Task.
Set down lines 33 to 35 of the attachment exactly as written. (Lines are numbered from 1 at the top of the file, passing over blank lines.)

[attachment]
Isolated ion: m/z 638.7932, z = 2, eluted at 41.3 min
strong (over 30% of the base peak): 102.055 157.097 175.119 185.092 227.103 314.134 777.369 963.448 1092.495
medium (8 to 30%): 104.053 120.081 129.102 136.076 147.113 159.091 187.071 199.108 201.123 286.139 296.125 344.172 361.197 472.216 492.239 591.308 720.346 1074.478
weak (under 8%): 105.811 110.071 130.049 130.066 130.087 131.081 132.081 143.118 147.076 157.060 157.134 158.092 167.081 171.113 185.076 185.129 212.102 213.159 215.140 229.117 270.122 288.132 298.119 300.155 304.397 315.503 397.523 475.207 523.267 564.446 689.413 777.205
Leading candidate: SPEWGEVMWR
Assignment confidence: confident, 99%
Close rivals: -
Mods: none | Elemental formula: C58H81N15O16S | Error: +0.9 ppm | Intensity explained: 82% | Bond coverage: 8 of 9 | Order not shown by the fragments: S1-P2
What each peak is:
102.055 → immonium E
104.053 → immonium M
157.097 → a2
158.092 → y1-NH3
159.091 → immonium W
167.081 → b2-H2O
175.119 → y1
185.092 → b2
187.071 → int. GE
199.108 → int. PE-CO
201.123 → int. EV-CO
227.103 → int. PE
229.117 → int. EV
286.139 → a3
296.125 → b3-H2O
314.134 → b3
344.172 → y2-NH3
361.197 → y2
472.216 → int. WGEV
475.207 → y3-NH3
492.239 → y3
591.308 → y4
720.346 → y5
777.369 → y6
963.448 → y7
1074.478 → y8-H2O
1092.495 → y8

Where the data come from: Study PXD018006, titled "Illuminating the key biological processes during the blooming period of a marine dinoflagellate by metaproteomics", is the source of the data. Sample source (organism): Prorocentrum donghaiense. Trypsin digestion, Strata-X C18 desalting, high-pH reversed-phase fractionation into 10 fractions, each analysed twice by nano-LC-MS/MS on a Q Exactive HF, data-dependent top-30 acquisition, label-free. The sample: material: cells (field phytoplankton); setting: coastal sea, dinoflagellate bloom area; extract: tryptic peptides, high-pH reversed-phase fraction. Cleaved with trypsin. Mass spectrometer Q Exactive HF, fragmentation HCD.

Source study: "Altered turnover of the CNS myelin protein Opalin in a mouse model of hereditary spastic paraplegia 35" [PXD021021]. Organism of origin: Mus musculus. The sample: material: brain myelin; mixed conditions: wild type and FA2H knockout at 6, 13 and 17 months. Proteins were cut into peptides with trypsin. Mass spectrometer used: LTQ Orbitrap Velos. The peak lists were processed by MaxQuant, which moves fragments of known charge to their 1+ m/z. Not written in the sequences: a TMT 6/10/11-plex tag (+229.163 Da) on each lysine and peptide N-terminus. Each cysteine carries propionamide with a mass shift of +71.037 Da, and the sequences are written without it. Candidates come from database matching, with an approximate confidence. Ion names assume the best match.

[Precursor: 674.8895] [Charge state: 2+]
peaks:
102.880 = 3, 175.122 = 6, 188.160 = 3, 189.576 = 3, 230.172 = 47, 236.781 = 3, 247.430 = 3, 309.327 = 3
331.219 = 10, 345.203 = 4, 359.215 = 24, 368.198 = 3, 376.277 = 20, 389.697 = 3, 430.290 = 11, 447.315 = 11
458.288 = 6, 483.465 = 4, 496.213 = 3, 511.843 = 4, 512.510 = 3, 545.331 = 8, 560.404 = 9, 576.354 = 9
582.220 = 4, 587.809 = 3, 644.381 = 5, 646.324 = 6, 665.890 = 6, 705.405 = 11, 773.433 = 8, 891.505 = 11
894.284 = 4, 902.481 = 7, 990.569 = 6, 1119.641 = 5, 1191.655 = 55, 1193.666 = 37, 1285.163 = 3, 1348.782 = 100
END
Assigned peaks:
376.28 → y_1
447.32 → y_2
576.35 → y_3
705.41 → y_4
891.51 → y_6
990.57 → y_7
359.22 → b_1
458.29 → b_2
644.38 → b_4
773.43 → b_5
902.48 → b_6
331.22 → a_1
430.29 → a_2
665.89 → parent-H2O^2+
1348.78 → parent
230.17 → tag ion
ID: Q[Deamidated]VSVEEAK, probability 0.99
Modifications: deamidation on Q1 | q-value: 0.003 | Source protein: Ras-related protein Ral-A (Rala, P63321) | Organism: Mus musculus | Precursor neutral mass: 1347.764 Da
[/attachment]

777.369 → y6
963.448 → y7
1074.478 → y8-H2O